Some people say that in life you should follow your heart, but we say that when traveling, definitely go with your gut.
It is primarily in the pursuit of food that our first stop in Malaysia winds up being the sleepy town of Muar. Our first impressions of the town are, quite honestly, not great. Based on the rhapsodic praise in our not-so-trusty Lonely Planet, we have arrived expecting a town that not only knows how to eat but one that is also “languorously Malaysian in mood and with the feel of a bustling Chinatown.” Instead, we find a city with lethal traffic, but whose streets are otherwise largely deserted; stepping off the main drag, the vibe that greets us is just a hair more lively than somnambulant. I don’t think tumbleweed is indigenous to Malaysia, but rest assured that if it were, it would be completely at home blowing through Muar’s streets.
Muar is not an especially large city and is easily navigable on foot (provided you aren’t crossing the street!), but a two-hour meander through its streets and along its riverfront down to the main public park, although pleasant enough, shows us pretty much everything that Muar has to entice a visitor. The city is not especially pretty, nor does it exude any particular charm; if our walk is an accurate reflection of the town, then despite Lonely Planet’s claims, it is more dull than it is interesting. Muar is just one of those places that is probably pleasant enough for its long-term residents, but as short-term visitors, it feels mundane and we don’t find many attractions to tempt us into extending our stay.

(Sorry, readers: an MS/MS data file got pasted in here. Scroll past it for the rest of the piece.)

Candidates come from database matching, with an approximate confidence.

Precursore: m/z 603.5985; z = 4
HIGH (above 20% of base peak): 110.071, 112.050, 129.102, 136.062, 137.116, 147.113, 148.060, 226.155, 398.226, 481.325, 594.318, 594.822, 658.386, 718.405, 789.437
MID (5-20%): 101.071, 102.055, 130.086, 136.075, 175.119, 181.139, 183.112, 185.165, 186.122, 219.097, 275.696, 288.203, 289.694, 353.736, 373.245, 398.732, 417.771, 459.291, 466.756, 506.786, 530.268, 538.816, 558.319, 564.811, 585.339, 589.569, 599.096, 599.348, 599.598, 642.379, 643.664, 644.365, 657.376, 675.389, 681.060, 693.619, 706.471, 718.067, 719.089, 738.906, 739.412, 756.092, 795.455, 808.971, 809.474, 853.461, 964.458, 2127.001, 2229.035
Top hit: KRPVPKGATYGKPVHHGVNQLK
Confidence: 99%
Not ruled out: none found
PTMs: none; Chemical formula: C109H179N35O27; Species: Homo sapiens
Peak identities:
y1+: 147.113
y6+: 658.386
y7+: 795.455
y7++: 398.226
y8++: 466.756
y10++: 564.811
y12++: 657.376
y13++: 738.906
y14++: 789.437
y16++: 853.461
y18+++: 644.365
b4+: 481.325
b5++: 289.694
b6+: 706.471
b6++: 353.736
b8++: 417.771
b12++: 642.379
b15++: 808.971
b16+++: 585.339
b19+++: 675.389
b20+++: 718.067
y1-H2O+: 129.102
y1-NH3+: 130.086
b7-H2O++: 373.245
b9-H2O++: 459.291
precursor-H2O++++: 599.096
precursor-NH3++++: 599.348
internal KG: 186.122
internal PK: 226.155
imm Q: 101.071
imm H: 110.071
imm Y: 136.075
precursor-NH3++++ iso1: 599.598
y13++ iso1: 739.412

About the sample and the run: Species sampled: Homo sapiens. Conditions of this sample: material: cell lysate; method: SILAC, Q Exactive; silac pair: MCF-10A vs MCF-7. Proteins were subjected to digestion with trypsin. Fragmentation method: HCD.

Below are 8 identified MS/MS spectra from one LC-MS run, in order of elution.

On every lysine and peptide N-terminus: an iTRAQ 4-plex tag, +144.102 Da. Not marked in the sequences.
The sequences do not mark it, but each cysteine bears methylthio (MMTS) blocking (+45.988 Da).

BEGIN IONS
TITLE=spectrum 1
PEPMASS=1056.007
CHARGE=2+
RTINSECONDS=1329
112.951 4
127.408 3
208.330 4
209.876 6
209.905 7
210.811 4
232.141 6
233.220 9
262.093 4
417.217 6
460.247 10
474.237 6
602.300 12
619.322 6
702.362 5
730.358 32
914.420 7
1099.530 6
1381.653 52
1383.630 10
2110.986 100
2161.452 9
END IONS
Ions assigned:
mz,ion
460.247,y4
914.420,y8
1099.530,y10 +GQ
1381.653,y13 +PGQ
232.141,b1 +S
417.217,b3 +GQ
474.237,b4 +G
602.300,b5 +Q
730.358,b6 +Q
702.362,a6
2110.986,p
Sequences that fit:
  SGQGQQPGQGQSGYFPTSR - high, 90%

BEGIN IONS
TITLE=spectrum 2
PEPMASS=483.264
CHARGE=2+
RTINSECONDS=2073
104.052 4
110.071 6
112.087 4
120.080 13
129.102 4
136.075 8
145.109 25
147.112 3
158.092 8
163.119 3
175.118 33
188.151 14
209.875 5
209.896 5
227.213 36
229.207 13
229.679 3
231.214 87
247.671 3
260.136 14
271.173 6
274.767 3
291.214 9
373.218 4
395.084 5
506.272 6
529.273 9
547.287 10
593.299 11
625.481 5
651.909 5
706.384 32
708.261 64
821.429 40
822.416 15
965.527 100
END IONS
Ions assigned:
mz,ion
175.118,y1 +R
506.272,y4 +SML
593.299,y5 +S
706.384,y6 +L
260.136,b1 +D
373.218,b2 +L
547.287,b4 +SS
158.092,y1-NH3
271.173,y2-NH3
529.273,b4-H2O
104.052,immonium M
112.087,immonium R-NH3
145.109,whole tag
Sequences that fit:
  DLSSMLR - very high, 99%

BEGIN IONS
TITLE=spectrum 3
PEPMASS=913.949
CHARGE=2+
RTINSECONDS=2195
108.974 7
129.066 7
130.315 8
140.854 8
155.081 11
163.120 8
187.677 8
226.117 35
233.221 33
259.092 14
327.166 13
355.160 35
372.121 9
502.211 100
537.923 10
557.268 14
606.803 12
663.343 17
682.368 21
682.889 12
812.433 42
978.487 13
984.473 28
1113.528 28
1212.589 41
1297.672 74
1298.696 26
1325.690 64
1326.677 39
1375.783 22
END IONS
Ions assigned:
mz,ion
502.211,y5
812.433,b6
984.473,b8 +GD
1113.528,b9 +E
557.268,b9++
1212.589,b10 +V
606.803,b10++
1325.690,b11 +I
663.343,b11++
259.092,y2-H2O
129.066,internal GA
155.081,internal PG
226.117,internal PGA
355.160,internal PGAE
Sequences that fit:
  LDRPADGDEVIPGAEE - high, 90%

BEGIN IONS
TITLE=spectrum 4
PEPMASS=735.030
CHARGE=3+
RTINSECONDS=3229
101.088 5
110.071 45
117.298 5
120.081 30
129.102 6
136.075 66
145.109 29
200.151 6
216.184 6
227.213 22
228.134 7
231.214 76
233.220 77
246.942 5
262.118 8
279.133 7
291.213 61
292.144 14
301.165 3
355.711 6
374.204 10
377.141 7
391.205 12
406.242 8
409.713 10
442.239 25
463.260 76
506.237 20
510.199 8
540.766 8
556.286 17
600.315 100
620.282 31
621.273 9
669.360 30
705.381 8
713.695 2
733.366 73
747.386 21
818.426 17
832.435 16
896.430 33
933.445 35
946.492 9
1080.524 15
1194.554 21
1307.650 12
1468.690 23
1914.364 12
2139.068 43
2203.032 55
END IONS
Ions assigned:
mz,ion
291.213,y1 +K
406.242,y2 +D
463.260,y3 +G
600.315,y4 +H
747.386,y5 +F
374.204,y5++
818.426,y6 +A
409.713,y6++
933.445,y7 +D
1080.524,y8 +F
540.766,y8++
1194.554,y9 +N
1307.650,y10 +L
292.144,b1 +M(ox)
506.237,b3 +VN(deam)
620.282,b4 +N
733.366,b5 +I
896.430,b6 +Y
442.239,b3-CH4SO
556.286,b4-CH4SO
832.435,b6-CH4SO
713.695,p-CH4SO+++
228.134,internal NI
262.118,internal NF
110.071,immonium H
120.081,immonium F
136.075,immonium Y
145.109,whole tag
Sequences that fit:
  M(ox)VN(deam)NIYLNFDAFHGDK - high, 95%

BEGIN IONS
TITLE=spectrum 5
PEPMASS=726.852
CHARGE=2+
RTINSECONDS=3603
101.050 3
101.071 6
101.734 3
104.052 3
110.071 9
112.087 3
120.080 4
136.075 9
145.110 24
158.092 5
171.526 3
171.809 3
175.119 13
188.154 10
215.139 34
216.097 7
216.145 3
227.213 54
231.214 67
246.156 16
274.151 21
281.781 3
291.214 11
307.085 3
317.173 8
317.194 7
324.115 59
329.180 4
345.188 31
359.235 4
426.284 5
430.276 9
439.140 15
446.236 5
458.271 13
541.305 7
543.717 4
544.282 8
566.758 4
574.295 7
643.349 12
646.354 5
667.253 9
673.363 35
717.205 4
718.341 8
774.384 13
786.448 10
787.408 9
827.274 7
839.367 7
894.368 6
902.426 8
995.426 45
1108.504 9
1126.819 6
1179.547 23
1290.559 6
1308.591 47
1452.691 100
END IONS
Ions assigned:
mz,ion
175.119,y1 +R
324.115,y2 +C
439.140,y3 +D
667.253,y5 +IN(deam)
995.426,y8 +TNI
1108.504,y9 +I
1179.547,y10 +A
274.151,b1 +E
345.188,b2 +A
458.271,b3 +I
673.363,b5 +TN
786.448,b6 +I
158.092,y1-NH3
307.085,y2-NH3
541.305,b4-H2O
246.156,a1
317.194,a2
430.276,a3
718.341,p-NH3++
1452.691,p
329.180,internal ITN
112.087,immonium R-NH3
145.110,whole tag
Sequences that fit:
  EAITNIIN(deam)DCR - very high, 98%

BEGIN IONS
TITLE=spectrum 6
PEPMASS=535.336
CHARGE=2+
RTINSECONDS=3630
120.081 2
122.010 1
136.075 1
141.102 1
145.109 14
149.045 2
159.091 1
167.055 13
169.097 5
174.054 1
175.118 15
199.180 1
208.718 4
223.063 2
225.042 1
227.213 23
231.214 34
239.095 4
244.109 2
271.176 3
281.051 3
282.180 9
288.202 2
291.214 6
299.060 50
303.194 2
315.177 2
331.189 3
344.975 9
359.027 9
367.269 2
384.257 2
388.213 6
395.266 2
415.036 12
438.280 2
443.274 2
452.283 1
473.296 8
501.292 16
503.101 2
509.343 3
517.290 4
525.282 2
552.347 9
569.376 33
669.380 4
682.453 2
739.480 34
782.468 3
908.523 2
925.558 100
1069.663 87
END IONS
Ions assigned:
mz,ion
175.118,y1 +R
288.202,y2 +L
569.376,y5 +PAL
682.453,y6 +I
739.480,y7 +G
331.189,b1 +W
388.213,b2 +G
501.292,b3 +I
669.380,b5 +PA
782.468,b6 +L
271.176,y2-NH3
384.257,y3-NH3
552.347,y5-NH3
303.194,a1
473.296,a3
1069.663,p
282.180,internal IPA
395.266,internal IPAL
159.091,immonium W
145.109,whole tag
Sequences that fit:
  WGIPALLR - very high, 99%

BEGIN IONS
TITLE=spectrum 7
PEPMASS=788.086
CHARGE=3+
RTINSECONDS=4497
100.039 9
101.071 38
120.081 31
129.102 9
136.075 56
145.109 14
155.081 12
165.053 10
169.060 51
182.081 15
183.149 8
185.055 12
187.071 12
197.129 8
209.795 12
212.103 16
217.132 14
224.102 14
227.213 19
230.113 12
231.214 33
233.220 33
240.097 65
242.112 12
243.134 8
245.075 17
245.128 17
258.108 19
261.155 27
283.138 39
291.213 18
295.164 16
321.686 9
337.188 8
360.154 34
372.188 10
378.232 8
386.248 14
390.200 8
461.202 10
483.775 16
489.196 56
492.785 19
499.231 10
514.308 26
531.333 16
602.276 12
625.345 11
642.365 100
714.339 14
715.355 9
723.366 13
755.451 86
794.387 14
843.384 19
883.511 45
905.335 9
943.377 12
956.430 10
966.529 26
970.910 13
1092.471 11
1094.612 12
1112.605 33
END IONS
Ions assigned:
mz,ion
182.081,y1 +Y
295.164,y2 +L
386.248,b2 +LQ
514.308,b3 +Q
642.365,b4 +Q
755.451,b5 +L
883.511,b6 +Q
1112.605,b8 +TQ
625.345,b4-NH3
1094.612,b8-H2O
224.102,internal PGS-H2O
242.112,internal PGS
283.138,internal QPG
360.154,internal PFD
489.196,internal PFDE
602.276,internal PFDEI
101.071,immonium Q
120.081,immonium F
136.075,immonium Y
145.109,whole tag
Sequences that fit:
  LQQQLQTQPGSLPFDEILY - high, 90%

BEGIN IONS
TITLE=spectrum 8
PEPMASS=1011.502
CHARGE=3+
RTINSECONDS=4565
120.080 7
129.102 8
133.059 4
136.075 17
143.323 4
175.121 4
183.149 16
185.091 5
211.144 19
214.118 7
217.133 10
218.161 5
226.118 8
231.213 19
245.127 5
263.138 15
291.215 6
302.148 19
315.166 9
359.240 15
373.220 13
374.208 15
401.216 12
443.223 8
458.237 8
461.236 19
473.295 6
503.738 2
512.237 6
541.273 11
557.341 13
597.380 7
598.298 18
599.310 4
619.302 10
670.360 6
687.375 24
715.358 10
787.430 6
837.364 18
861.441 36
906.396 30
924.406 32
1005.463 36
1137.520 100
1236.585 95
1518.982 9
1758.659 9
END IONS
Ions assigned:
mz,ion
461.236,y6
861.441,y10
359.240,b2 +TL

Unless you consider food an attraction, which we obviously do. The real reason we decided to spend some time in Muar is because the town has gained quite a reputation domestically for being something of a food mecca. Whereas Penang has gained global prominence for its cuisine, Malays in the know reportedly travel here for profligate food-filled benders. When a city has an area called “Glutton Street” (surefire Steph & Tony catnip!), you know things are serious! Even if everything else in Muar were a dud, surely this would make our trip to Muar worthwhile.
It does and it doesn’t. Arriving early in the evening, most of the stalls lining Glutton Street are closed up tight and the few remaining mobile stands are packing up for the day, dashing all dreams of feasting so decadently that we’d have to roll ourselves home. Never ones to give up easily, we return at midday the following day and have a bit more success: At least the vendors are open and operating this time. However, for a street with “glutton” in the title, we both expect there to be a lot more of a selection—rather than a street, this is more like an alley that you can walk down and back in under a minute. In that respect, we are disappointed, but Glutton Street does deliver on all other fronts: everything is affordably priced and, even more importantly, all of it is completely delicious. We thought Singapore had ruined us for satay, but the skewers of juicy, fragrant grilled meat that we enjoy here are even better (and at 20¢/skewer, far cheaper). Add in a steaming bowl of soup in which tender pork-stuffed wontons bobbed, and another bowl of thin noodles topped with sweet slices of barbecued pork and for just $4, we eat incredibly well.